Reflecting on Five Decades: The Evolution of Asian American, Native Hawaiian, and Pacific Islander (AANHPI) Heritage Month

Asian american, native hawaiian and pacific islander heritage month. Vector banner for social media. Illustration with text and hibiscus. Asian Pacific American Heritage Month on green background.

by Melissa Gomez

As the United States approaches nearly half a century this May since the establishment of Asian American, Native Hawaiian, and Pacific Islander Heritage Month, it’s essential to reflect on its evolution and significance. What initially began as a week-long observance in May has transformed into a month-long celebration across the nation, encompassing a diverse array of events and themes.

From its inception, the recognition of Asian American, Native Hawaiian, and Pacific Islander heritage aimed to shed light on the contributions and histories of these communities. The catalyst for this commemoration can be traced back to Jeanie Jew, a co-founder of the congressional Asian-Pacific staff caucus, who passionately advocated for the acknowledgment of her community’s legacy. Jew’s poignant recounting of her grandfather’s involvement in building the transcontinental railroad amidst anti-Asian hostility struck a chord with lawmakers, prompting the initiation of this observance.

Over the years, the focus of Asian American, Native Hawaiian, and Pacific Islander Heritage Month has expanded beyond mere cultural showcases to encompass more profound discussions on topics like grief and social justice. The unfortunate rise in anti-Asian hate crimes during the COVID-19 pandemic further underscored the importance of addressing pressing issues faced by these communities.

The choice of May for this commemoration is symbolic, marking significant milestones in Asian American history. May 7, 1843, commemorates the arrival of the first Japanese immigrants to the United States, while May 19, 1869, marks the completion of the transcontinental railroad, a project in which Chinese laborers played a pivotal role. These dates serve as reminders of the enduring contributions and resilience of Asian Americans, Native Hawaiians, and Pacific Islanders throughout history.

The journey of recognition for these communities has seen milestones such as President George H.W. Bush’s expansion of the observance to the entire month of May in 1990 and President Barack Obama’s renaming of the celebration to Asian American and Pacific Islander Heritage Month in 2009. Today, President Joe Biden’s administration has further expanded the designation to include Native Hawaiians, emphasizing inclusivity and recognition of the diverse tapestry of identities within these communities.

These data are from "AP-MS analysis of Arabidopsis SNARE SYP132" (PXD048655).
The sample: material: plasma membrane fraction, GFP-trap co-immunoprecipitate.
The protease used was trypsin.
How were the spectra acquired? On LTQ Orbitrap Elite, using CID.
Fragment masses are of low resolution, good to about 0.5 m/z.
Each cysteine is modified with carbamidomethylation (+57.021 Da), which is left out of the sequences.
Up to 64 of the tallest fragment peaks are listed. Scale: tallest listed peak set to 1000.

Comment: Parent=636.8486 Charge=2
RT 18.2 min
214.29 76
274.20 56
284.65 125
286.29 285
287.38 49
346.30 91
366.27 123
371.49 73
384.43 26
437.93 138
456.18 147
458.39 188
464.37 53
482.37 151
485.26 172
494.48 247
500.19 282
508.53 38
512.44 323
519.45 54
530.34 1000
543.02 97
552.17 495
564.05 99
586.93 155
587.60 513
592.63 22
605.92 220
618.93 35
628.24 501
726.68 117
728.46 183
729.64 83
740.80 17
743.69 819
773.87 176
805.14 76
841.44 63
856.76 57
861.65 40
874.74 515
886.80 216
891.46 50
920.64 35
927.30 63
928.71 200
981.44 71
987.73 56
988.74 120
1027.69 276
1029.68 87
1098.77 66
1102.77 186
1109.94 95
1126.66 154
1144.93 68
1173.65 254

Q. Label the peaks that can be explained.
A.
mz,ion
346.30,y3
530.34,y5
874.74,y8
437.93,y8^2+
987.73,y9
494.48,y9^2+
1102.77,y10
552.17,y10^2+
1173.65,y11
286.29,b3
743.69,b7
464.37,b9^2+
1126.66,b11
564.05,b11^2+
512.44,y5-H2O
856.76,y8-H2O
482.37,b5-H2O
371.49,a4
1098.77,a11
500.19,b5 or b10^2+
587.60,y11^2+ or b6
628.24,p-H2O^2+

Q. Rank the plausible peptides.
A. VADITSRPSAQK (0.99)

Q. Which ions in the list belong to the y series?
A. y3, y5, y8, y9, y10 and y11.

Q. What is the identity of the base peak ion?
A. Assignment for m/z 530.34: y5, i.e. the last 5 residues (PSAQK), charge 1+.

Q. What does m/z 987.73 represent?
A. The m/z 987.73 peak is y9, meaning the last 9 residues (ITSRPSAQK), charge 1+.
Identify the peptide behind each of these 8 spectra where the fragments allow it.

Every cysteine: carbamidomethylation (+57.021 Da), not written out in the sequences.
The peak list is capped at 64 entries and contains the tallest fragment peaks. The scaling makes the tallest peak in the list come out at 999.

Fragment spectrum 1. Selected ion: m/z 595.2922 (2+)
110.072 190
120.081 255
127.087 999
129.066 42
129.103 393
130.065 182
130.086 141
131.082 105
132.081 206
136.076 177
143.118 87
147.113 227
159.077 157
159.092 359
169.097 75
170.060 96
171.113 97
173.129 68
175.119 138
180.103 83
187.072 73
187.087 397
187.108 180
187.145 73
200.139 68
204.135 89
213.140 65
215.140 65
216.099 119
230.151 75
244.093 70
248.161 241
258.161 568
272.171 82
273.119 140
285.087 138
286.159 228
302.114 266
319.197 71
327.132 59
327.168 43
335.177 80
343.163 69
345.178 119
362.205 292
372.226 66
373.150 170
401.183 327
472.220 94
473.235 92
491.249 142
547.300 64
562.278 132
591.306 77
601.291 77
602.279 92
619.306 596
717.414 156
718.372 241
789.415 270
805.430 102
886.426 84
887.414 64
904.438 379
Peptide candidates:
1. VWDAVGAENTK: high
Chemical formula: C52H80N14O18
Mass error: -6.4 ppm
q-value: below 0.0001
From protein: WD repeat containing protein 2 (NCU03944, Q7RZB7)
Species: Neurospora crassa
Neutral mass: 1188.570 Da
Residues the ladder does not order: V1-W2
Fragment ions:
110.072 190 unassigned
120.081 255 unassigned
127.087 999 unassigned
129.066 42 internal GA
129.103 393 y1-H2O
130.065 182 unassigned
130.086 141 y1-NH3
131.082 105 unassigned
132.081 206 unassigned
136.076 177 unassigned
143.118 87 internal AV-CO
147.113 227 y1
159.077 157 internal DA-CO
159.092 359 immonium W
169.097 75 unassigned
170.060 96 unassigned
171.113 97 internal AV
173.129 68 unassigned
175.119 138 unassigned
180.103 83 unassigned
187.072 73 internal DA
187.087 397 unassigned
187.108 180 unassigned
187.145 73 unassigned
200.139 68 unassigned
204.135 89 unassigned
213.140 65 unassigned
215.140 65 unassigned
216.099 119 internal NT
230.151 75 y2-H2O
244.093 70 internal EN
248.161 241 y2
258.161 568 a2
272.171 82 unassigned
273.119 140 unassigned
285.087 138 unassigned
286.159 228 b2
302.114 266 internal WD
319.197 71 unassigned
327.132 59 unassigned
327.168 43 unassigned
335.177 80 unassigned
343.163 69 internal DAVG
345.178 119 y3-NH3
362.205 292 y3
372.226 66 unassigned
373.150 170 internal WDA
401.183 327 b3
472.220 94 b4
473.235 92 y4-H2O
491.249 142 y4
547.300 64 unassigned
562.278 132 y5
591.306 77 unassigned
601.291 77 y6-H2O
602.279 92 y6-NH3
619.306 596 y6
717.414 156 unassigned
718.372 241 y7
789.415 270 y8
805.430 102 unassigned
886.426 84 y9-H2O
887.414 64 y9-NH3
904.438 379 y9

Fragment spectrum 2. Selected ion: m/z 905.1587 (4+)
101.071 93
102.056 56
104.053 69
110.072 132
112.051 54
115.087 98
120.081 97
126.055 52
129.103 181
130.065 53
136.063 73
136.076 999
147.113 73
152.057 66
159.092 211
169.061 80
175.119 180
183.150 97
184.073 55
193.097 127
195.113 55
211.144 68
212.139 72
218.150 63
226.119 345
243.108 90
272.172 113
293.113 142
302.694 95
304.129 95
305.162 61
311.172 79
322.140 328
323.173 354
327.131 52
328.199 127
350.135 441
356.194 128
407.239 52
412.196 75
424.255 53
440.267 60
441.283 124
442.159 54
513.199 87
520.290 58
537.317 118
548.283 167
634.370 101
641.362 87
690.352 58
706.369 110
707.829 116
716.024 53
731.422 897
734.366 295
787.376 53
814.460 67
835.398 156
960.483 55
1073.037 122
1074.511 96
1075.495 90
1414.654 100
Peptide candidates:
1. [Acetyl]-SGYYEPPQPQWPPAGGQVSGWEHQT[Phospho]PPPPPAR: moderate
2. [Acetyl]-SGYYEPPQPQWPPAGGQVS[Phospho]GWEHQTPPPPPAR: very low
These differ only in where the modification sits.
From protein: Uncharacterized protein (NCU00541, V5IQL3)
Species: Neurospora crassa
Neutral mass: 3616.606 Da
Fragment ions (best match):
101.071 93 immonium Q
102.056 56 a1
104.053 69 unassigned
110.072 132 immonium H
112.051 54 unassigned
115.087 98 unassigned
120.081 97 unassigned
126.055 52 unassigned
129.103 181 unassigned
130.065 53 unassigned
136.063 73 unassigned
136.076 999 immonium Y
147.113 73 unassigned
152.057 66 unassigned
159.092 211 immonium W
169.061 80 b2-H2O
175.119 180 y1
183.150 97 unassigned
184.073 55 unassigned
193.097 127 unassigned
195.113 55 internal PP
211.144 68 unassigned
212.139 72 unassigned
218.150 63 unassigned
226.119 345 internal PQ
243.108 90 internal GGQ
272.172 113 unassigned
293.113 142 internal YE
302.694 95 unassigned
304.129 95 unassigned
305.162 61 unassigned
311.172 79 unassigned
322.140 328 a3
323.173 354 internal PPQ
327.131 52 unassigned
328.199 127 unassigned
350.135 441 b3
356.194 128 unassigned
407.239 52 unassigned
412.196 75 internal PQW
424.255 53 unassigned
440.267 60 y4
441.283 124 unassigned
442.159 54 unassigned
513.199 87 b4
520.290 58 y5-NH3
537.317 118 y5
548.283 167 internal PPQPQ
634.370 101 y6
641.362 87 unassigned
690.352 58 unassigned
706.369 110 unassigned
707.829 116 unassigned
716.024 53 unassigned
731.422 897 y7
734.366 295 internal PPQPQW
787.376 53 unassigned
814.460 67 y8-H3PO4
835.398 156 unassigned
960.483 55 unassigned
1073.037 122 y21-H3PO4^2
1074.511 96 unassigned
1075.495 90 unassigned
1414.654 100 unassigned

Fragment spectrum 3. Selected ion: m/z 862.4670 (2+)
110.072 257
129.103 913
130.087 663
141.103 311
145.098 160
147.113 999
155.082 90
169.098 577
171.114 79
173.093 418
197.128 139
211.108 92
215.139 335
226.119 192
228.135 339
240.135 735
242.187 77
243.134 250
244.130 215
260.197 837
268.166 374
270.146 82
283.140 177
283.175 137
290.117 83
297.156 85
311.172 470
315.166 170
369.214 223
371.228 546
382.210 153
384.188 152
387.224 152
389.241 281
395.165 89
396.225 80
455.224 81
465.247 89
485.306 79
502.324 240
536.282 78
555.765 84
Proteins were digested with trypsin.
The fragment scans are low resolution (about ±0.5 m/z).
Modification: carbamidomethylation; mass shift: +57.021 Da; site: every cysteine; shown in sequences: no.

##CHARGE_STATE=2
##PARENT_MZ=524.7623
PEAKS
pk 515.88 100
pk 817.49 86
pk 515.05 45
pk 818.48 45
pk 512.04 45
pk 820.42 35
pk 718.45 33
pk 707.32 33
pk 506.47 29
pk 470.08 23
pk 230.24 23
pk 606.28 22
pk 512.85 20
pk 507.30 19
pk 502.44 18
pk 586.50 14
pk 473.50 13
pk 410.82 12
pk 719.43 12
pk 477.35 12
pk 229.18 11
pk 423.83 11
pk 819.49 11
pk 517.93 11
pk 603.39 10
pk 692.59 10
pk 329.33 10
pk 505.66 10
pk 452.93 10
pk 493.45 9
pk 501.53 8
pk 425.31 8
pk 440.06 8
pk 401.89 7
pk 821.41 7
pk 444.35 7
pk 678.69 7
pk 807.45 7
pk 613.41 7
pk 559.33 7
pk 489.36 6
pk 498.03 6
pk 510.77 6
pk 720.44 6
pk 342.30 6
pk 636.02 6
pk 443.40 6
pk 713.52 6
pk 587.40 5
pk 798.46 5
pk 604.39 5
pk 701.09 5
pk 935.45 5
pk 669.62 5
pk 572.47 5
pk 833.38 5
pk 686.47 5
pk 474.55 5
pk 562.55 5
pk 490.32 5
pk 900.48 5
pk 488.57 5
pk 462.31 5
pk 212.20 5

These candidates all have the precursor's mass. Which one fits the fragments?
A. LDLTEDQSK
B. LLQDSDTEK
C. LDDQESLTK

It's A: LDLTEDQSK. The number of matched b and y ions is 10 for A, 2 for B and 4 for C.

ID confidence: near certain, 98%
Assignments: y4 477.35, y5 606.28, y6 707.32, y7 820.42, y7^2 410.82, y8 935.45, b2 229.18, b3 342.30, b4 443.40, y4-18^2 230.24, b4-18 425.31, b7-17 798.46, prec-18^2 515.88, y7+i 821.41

As the nation prepares to mark 25 years since the inception of the White House Initiative on Asian Americans, Native Hawaiians, and Pacific Islanders, a celebration at the White House on May 13 serves as a testament to the progress made in acknowledging and honoring the rich heritage of these communities.

As we look back on nearly five decades of Asian American, Native Hawaiian, and Pacific Islander Heritage Month, it serves as a reminder of the importance of embracing diversity, promoting understanding, and striving for equality for all communities across the nation.

Join us in celebrating Asian American, Native Hawaiian, and Pacific Islander Heritage Month this May by enjoying and expanding our horizons with this curated list of movies, books, and a must-watch video:

Movies:

  1. Everything Everywhere All At Once – A mind-bending, genre-blending film that explores identity, family, and the interconnectedness of the universe
  2. Raya and the Last Dragon – A visually stunning animated adventure set in a fantasy world inspired by Southeast Asian cultures, highlighting themes of trust and unity
  3. Moana – A heartwarming Disney animated film celebrating Polynesian culture, courage, and the power of self-discovery
  4. The Farewell – A poignant dramedy that explores family dynamics and cultural differences, particularly focusing on the Chinese-American experience
  5. Whale Rider – A powerful coming-of-age story set in New Zealand, following a young Maori girl’s journey to fulfill her destiny and challenge tradition

Books:

  1. Crying in H Mart: A Memoir by Michelle Zauner – A memoir exploring grief, identity, and the author’s Korean-American experience through food and family
  2. The Making of Asian America: A History by Erika Lee – A comprehensive history of Asian Americans, spanning from the first arrivals to the present day, examining their contributions and struggles
  3. The Joy Luck Club: A Novel by Amy Tan – A classic novel intertwining the stories of Chinese immigrant mothers and their American-born daughters, delving into themes of culture, identity, and the complexities of mother-daughter relationships

Must-Watch Video:
Queen Lili‘uokalani – The First and Last Queen of Hawai‘i – A captivating video exploring the life and legacy of Queen Lili‘uokalani, the last reigning monarch of the Kingdom of Hawai‘i. This video offers insight into Hawaiian history and the impact of colonization on indigenous peoples.
These selections offer a diverse range of narratives and perspectives from the AAPI community, inviting viewers and readers to engage with rich cultural heritage and contemporary experiences.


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